A Christian children's home in Bethlehem, which has provided sanctuary for abandoned youngsters and orphans for more than a century, is being squeezed between Israel's security clampdown and growing hostility from Palestinian Muslims.So we have found out that even with the billions of dollars flowing into the PA, there are no Arab Muslim orphanages; Muslims would rather throw their babies in the garbage than have them raised by Christians, PalArab Muslims would rather kill their daughters then have their neighbors find out that they are pregnant; the PA outlaws adoption and therefore encourages the throwing out of babies.
Babies have been abandoned to die on rubbish tips or in the street because the Israeli security wall that now hems in the West Bank city makes it difficult for distressed mothers to reach the Holy Family Children's Home.
Social workers also report that Palestinian Muslims are now more reluctant to rely on a Christian institution in the post-September 11 climate of distrust between the faiths.
Consequently, the number of children gathering around the home's modest Christmas tree this year will be half of that from recent years.
Sister Sophie, who runs the home, said: "The wall makes Bethlehem feel like a zoo. It makes it difficult for mothers to travel and so these children are being delivered in poor conditions and then abandoned on the street.
"Some of the little ones are already ill with severe health problems when they are found."
The home, which opened in 1895, was once the largest provider of care in the West Bank for abandoned children and young mothers who fell foul of Palestinian society's conservative and often brutal taboos.
Unmarried mothers or young Muslim women pregnant by non-Muslim men would flee in fear of their lives from so-called honour killings where members of their family would rather kill them than have their name tarnished.
In Bethlehem, a tradition had developed where such mothers were offered medical care for the delivery of the child who might then be brought up by a relative or in a foster home.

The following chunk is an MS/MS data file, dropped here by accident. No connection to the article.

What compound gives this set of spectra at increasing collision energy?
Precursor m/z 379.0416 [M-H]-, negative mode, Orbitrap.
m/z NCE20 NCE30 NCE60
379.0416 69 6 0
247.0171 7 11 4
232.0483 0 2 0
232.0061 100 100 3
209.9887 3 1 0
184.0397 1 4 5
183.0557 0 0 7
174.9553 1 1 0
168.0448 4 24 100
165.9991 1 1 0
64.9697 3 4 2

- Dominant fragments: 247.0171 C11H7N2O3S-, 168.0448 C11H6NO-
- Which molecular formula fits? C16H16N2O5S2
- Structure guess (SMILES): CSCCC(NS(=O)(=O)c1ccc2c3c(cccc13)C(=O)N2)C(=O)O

The 25ft concrete security wall has been ruled illegal by the International Court of Justice in the Hague.
But Israel has persisted, arguing that it reduced the threat of suicide bombers.
A social worker said: "This home has been functioning for decades. But now, more than ever before, Palestinian families who consider sending their child here want to know about religion." This Christmas, only 15 children are left in the home.
Diana Mubarak, the director of social welfare in Bethlehem, said there were no other facilities in the occupied territories capable of looking after such infants.
Under Palestinian law, adoption is illegal. So Mrs Mubarak's department looks for foster homes to look after the foundlings.
If the religion of the child is not known, it is assumed they are Muslim.
Yet the entire tone and emphasis of the article is to blame Israel for daring to build a wall to keep out suicide bombers, and it bends over backwards to make sure that no one blames the Palestinian Muslim culture for any of this - even to the point of saying that the reasons that Muslims don't want Christians to raise the abandoned babies is because of "the post-September 11 climate of distrust between the faiths" as if somehow the heroic Christians who are trying to save the Muslim babies' lives are equally to blame for Muslims preferring to treat them like rubbish.